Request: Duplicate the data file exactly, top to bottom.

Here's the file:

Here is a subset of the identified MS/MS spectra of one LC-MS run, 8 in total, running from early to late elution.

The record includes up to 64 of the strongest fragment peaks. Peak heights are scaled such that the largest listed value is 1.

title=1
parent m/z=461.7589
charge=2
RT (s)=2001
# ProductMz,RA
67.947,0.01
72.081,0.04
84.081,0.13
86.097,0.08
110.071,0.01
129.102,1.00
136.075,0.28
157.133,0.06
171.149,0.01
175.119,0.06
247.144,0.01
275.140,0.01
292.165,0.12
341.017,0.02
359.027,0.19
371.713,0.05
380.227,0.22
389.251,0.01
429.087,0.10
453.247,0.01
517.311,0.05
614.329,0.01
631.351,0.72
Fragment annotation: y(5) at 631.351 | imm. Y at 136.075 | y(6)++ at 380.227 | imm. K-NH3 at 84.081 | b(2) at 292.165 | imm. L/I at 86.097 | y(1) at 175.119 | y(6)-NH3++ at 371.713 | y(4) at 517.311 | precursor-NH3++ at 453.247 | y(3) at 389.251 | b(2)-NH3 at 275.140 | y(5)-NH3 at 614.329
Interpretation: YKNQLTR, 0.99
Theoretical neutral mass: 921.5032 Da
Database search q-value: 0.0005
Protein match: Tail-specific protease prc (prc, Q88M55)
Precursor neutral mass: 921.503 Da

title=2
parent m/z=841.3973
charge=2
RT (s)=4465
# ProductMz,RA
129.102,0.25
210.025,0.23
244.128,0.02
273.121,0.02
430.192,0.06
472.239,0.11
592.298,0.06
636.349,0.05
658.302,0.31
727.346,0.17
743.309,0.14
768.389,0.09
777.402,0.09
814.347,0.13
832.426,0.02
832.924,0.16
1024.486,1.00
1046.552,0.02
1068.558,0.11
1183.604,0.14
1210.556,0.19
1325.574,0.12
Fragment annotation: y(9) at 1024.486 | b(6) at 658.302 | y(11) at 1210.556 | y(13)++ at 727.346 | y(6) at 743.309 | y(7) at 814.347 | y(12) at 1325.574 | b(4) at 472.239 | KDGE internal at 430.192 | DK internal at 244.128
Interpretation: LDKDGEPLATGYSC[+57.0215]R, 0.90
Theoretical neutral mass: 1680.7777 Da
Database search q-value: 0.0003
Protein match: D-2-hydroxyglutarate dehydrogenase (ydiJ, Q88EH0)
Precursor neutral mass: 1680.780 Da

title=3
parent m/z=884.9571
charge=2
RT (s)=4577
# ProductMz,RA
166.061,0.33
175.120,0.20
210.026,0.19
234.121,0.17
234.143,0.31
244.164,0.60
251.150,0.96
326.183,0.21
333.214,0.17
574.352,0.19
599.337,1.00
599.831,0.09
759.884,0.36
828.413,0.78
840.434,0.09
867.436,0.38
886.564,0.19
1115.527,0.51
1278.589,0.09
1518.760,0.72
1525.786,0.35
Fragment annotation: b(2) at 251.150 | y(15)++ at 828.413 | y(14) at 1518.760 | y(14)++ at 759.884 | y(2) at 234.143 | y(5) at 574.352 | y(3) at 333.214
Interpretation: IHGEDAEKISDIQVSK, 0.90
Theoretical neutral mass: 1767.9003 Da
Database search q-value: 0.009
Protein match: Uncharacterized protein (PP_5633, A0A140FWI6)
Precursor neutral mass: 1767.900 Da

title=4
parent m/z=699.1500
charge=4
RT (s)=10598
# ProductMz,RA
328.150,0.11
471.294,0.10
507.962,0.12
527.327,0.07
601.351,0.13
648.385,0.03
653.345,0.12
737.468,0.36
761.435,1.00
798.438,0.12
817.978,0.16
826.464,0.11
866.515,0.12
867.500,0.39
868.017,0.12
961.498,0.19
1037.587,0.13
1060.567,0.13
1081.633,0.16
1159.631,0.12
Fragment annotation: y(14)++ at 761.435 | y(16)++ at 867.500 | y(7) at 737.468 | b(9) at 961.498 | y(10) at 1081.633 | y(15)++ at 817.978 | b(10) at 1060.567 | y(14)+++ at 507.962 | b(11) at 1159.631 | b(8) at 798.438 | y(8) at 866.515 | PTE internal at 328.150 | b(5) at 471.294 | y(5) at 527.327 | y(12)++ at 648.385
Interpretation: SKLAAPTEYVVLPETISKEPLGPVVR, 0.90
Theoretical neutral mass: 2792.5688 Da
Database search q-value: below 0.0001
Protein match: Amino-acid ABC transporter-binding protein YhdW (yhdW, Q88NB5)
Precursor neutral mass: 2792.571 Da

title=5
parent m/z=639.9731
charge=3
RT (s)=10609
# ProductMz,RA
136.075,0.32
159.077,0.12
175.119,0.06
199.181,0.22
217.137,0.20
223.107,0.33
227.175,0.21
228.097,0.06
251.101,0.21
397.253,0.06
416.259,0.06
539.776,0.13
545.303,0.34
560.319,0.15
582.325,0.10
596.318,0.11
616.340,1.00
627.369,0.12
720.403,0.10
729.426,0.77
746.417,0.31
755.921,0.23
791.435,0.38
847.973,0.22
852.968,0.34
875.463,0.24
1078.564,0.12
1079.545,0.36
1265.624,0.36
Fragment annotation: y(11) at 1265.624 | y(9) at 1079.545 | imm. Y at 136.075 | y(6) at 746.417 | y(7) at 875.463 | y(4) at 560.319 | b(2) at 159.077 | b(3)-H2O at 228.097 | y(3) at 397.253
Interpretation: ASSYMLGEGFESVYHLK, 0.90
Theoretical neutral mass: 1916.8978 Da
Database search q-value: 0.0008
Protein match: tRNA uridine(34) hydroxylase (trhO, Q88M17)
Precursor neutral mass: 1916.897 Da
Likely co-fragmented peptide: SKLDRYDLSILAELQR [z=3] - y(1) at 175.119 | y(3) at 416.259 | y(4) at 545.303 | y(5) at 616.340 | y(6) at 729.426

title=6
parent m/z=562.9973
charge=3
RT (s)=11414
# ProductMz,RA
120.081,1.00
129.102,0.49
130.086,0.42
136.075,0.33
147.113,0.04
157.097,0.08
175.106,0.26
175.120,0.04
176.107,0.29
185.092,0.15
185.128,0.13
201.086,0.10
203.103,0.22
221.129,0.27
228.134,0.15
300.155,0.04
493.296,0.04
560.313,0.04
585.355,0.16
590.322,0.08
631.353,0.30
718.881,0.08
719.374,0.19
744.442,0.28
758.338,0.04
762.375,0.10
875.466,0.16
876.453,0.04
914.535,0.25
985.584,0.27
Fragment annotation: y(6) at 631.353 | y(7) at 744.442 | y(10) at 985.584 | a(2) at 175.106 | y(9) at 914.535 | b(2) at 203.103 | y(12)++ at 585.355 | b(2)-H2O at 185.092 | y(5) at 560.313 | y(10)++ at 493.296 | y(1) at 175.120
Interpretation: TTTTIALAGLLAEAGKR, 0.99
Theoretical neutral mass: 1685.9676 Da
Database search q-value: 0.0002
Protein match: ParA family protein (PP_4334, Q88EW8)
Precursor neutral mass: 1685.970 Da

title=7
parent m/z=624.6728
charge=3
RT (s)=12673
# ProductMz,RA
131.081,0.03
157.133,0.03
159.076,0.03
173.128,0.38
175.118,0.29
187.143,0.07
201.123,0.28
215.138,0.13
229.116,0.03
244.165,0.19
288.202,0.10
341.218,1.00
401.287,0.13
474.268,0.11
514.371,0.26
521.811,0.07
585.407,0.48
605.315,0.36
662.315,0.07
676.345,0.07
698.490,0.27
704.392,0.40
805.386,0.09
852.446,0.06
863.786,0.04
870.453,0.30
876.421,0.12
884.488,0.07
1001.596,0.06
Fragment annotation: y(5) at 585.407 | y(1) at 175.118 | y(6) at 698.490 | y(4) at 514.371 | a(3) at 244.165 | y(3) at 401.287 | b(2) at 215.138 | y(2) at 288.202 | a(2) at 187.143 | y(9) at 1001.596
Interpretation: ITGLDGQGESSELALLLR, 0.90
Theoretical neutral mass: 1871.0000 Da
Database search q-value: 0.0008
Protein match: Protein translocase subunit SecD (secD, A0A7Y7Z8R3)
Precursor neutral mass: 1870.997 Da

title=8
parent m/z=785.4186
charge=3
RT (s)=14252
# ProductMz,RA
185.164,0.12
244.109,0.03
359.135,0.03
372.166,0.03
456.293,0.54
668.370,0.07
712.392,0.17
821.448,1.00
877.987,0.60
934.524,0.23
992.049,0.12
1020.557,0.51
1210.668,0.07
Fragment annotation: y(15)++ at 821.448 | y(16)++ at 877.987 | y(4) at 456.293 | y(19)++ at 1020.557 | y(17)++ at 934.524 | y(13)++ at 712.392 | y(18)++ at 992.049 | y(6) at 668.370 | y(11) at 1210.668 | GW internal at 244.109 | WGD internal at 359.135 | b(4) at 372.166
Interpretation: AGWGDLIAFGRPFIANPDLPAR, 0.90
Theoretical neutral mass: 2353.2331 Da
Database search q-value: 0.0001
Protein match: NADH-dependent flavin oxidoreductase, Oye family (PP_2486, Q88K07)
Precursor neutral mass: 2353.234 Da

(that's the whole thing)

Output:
Here is a subset of the identified MS/MS spectra of one LC-MS run, 8 in total, running from early to late elution.

The record includes up to 64 of the strongest fragment peaks. Peak heights are scaled such that the largest listed value is 1.

title=1
parent m/z=461.7589
charge=2
RT (s)=2001
# ProductMz,RA
67.947,0.01
72.081,0.04
84.081,0.13
86.097,0.08
110.071,0.01
129.102,1.00
136.075,0.28
157.133,0.06
171.149,0.01
175.119,0.06
247.144,0.01
275.140,0.01
292.165,0.12
341.017,0.02
359.027,0.19
371.713,0.05
380.227,0.22
389.251,0.01
429.087,0.10
453.247,0.01
517.311,0.05
614.329,0.01
631.351,0.72
Fragment annotation: y(5) at 631.351 | imm. Y at 136.075 | y(6)++ at 380.227 | imm. K-NH3 at 84.081 | b(2) at 292.165 | imm. L/I at 86.097 | y(1) at 175.119 | y(6)-NH3++ at 371.713 | y(4) at 517.311 | precursor-NH3++ at 453.247 | y(3) at 389.251 | b(2)-NH3 at 275.140 | y(5)-NH3 at 614.329
Interpretation: YKNQLTR, 0.99
Theoretical neutral mass: 921.5032 Da
Database search q-value: 0.0005
Protein match: Tail-specific protease prc (prc, Q88M55)
Precursor neutral mass: 921.503 Da

title=2
parent m/z=841.3973
charge=2
RT (s)=4465
# ProductMz,RA
129.102,0.25
210.025,0.23
244.128,0.02
273.121,0.02
430.192,0.06
472.239,0.11
592.298,0.06
636.349,0.05
658.302,0.31
727.346,0.17
743.309,0.14
768.389,0.09
777.402,0.09
814.347,0.13
832.426,0.02
832.924,0.16
1024.486,1.00
1046.552,0.02
1068.558,0.11
1183.604,0.14
1210.556,0.19
1325.574,0.12
Fragment annotation: y(9) at 1024.486 | b(6) at 658.302 | y(11) at 1210.556 | y(13)++ at 727.346 | y(6) at 743.309 | y(7) at 814.347 | y(12) at 1325.574 | b(4) at 472.239 | KDGE internal at 430.192 | DK internal at 244.128
Interpretation: LDKDGEPLATGYSC[+57.0215]R, 0.90
Theoretical neutral mass: 1680.7777 Da
Database search q-value: 0.0003
Protein match: D-2-hydroxyglutarate dehydrogenase (ydiJ, Q88EH0)
Precursor neutral mass: 1680.780 Da

title=3
parent m/z=884.9571
charge=2
RT (s)=4577
# ProductMz,RA
166.061,0.33
175.120,0.20
210.026,0.19
234.121,0.17
234.143,0.31
244.164,0.60
251.150,0.96
326.183,0.21
333.214,0.17
574.352,0.19
599.337,1.00
599.831,0.09
759.884,0.36
828.413,0.78
840.434,0.09
867.436,0.38
886.564,0.19
1115.527,0.51
1278.589,0.09
1518.760,0.72
1525.786,0.35
Fragment annotation: b(2) at 251.150 | y(15)++ at 828.413 | y(14) at 1518.760 | y(14)++ at 759.884 | y(2) at 234.143 | y(5) at 574.352 | y(3) at 333.214
Interpretation: IHGEDAEKISDIQVSK, 0.90
Theoretical neutral mass: 1767.9003 Da
Database search q-value: 0.009
Protein match: Uncharacterized protein (PP_5633, A0A140FWI6)
Precursor neutral mass: 1767.900 Da

title=4
parent m/z=699.1500
charge=4
RT (s)=10598
# ProductMz,RA
328.150,0.11
471.294,0.10
507.962,0.12
527.327,0.07
601.351,0.13
648.385,0.03
653.345,0.12
737.468,0.36
761.435,1.00
798.438,0.12
817.978,0.16
826.464,0.11
866.515,0.12
867.500,0.39
868.017,0.12
961.498,0.19
1037.587,0.13
1060.567,0.13
1081.633,0.16
1159.631,0.12
Fragment annotation: y(14)++ at 761.435 | y(16)++ at 867.500 | y(7) at 737.468 | b(9) at 961.498 | y(10) at 1081.633 | y(15)++ at 817.978 | b(10) at 1060.567 | y(14)+++ at 507.962 | b(11) at 1159.631 | b(8) at 798.438 | y(8) at 866.515 | PTE internal at 328.150 | b(5) at 471.294 | y(5) at 527.327 | y(12)++ at 648.385
Interpretation: SKLAAPTEYVVLPETISKEPLGPVVR, 0.90
Theoretical neutral mass: 2792.5688 Da
Database search q-value: below 0.0001
Protein match: Amino-acid ABC transporter-binding protein YhdW (yhdW, Q88NB5)
Precursor neutral mass: 2792.571 Da

title=5
parent m/z=639.9731
charge=3
RT (s)=10609
# ProductMz,RA
136.075,0.32
159.077,0.12
175.119,0.06
199.181,0.22
217.137,0.20
223.107,0.33
227.175,0.21
228.097,0.06
251.101,0.21
397.253,0.06
416.259,0.06
539.776,0.13
545.303,0.34
560.319,0.15
582.325,0.10
596.318,0.11
616.340,1.00
627.369,0.12
720.403,0.10
729.426,0.77
746.417,0.31
755.921,0.23
791.435,0.38
847.973,0.22
852.968,0.34
875.463,0.24
1078.564,0.12
1079.545,0.36
1265.624,0.36
Fragment annotation: y(11) at 1265.624 | y(9) at 1079.545 | imm. Y at 136.075 | y(6) at 746.417 | y(7) at 875.463 | y(4) at 560.319 | b(2) at 159.077 | b(3)-H2O at 228.097 | y(3) at 397.253
Interpretation: ASSYMLGEGFESVYHLK, 0.90
Theoretical neutral mass: 1916.8978 Da
Database search q-value: 0.0008
Protein match: tRNA uridine(34) hydroxylase (trhO, Q88M17)
Precursor neutral mass: 1916.897 Da
Likely co-fragmented peptide: SKLDRYDLSILAELQR [z=3] - y(1) at 175.119 | y(3) at 416.259 | y(4) at 545.303 | y(5) at 616.340 | y(6) at 729.426

title=6
parent m/z=562.9973
charge=3
RT (s)=11414
# ProductMz,RA
120.081,1.00
129.102,0.49
130.086,0.42
136.075,0.33
147.113,0.04
157.097,0.08
175.106,0.26
175.120,0.04
176.107,0.29
185.092,0.15
185.128,0.13
201.086,0.10
203.103,0.22
221.129,0.27
228.134,0.15
300.155,0.04
493.296,0.04
560.313,0.04
585.355,0.16
590.322,0.08
631.353,0.30
718.881,0.08
719.374,0.19
744.442,0.28
758.338,0.04
762.375,0.10
875.466,0.16
876.453,0.04
914.535,0.25
985.584,0.27
Fragment annotation: y(6) at 631.353 | y(7) at 744.442 | y(10) at 985.584 | a(2) at 175.106 | y(9) at 914.535 | b(2) at 203.103 | y(12)++ at 585.355 | b(2)-H2O at 185.092 | y(5) at 560.313 | y(10)++ at 493.296 | y(1) at 175.120
Interpretation: TTTTIALAGLLAEAGKR, 0.99
Theoretical neutral mass: 1685.9676 Da
Database search q-value: 0.0002
Protein match: ParA family protein (PP_4334, Q88EW8)
Precursor neutral mass: 1685.970 Da

title=7
parent m/z=624.6728
charge=3
RT (s)=12673
# ProductMz,RA
131.081,0.03
157.133,0.03
159.076,0.03
173.128,0.38
175.118,0.29
187.143,0.07
201.123,0.28
215.138,0.13
229.116,0.03
244.165,0.19
288.202,0.10
341.218,1.00
401.287,0.13
474.268,0.11
514.371,0.26
521.811,0.07
585.407,0.48
605.315,0.36
662.315,0.07
676.345,0.07
698.490,0.27
704.392,0.40
805.386,0.09
852.446,0.06
863.786,0.04
870.453,0.30
876.421,0.12
884.488,0.07
1001.596,0.06
Fragment annotation: y(5) at 585.407 | y(1) at 175.118 | y(6) at 698.490 | y(4) at 514.371 | a(3) at 244.165 | y(3) at 401.287 | b(2) at 215.138 | y(2) at 288.202 | a(2) at 187.143 | y(9) at 1001.596
Interpretation: ITGLDGQGESSELALLLR, 0.90
Theoretical neutral mass: 1871.0000 Da
Database search q-value: 0.0008
Protein match: Protein translocase subunit SecD (secD, A0A7Y7Z8R3)
Precursor neutral mass: 1870.997 Da

title=8
parent m/z=785.4186
charge=3
RT (s)=14252
# ProductMz,RA
185.164,0.12
244.109,0.03
359.135,0.03
372.166,0.03
456.293,0.54
668.370,0.07
712.392,0.17
821.448,1.00
877.987,0.60
934.524,0.23
992.049,0.12
1020.557,0.51
1210.668,0.07
Fragment annotation: y(15)++ at 821.448 | y(16)++ at 877.987 | y(4) at 456.293 | y(19)++ at 1020.557 | y(17)++ at 934.524 | y(13)++ at 712.392 | y(18)++ at 992.049 | y(6) at 668.370 | y(11) at 1210.668 | GW internal at 244.109 | WGD internal at 359.135 | b(4) at 372.166
Interpretation: AGWGDLIAFGRPFIANPDLPAR, 0.90
Theoretical neutral mass: 2353.2331 Da
Database search q-value: 0.0001
Protein match: NADH-dependent flavin oxidoreductase, Oye family (PP_2486, Q88K07)
Precursor neutral mass: 2353.234 Da